In the development of the embryo, at 3–4 weeks gestational age, the thyroid gland appears as an epithelial proliferation in the floor of the pharynx at the base of the tongue between the tuberculum impar and the copula linguae. The copula soon becomes covered over by the hypopharyngeal eminence [17] at a point later indicated by the foramen cecum. The thyroid then descends in front of the pharyngeal gut as a bilobed diverticulum through the thyroglossal duct. Over the next few weeks, it migrates to the base of the neck, passing in front of the hyoid bone. During migration, the thyroid remains connected to the tongue by a narrow canal, the thyroglossal duct. At the end of the fifth week the thyroglossal duct degenerates and the detached thyroid continues on to its final position over the following two weeks.[17]

The fetal hypothalamus and pituitary start to secrete thyrotropin-releasing hormone (TRH) and thyroid-stimulating hormone (TSH). TSH is first measurable at 11 weeks.[18] By 18–20 weeks, the production of thyroxine (T4) reaches a clinically significant and self-sufficient level.[18][19] Fetal triiodothyronine (T3) remains low, less than 15 ng/dL until 30 weeks, and increases to 50 ng/dL at full-term.[19] The fetus needs to be self-sufficient in thyroid hormones in order to guard against neurodevelopmental disorders that would arise from maternal hypothyroidism.[20] The presence of sufficient iodine is essential for healthy neurodevelopment.[21]

The neuroendocrine parafollicular cells, also known as C cells, responsible for the production of calcitonin, are derived from foregut endoderm. This part of the thyroid then first forms as the ultimopharyngeal body, which begins in the ventral fourth pharyngeal pouch and joins the primordial thyroid gland during its descent to its final location.[22]

Aberrations in prenatal development can result in various forms of thyroid dysgenesis which can cause congenital hypothyroidism, and if untreated this can lead to cretinism.[18]


Thyroid system
The thyroid hormones T3 and T4 have a number of metabolic, cardiovascular and developmental effects on the body. The production is stimulated by release of thyroid stimulating hormone (TSH), which in turn depends on release of thyrotropin releasing hormone (TRH). Every downstream hormone has negative feedback and decreases the level of the hormone that stimulates its release.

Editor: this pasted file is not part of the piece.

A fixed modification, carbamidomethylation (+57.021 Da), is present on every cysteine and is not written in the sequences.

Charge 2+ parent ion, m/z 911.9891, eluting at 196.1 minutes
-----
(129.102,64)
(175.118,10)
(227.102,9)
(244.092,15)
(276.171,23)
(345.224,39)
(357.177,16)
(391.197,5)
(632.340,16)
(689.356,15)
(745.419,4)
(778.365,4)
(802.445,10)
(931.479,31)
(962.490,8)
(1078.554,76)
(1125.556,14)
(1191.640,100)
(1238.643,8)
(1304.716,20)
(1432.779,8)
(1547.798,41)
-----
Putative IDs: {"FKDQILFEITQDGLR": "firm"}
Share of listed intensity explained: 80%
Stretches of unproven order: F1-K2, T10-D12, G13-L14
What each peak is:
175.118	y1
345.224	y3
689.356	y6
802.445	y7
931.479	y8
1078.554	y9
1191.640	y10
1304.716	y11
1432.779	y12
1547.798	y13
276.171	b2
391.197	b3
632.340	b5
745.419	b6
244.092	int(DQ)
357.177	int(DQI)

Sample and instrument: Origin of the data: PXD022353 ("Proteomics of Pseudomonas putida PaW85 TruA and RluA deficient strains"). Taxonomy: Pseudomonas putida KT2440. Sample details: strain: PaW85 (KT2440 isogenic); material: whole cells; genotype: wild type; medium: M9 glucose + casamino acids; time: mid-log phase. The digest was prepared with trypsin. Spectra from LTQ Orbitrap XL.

Thyroid hormones

The primary function of the thyroid is the production of the iodine-containing thyroid hormones, triiodothyronine (T3) and thyroxine (T4) and the peptide hormone calcitonin.[23] The thyroid hormones are created from iodine and tyrosine. T3 is so named because it contains three atoms of iodine per molecule and T4 contains four atoms of iodine per molecule.[24] The thyroid hormones have a wide range of effects on the human body. These include:

  • Metabolic. The thyroid hormones increase the basal metabolic rate and have effects on almost all body tissues.[25] Appetite, the absorption of substances, and gut motility are all influenced by thyroid hormones.[26] They increase the absorption in the gut, generation, uptake by cells, and breakdown of glucose.[27] They stimulate the breakdown of fats, and increase the number of free fatty acids.[27] Despite increasing free fatty acids, thyroid hormones decrease cholesterol levels, perhaps by increasing the rate of secretion of cholesterol in bile.[27]
  • Cardiovascular. The hormones increase the rate and strength of the heartbeat. They increase the rate of breathing, intake and consumption of oxygen, and increase the activity of mitochondria.[26] Combined, these factors increase blood flow and the body's temperature.[26]
  • Developmental. Thyroid hormones are important for normal development.[27] They increase the growth rate of young people,[28] and cells of the developing brain are a major target for the thyroid hormones T3 and T4. Thyroid hormones play a particularly crucial role in brain maturation during fetal development and first few years of postnatal life[27]
  • The thyroid hormones also play a role in maintaining normal sexual function, sleep, and thought patterns. Increased levels are associated with increased speed of thought generation but decreased focus.[26] Sexual function, including libido and the maintenance of a normal menstrual cycle, are influenced by thyroid hormones.[26]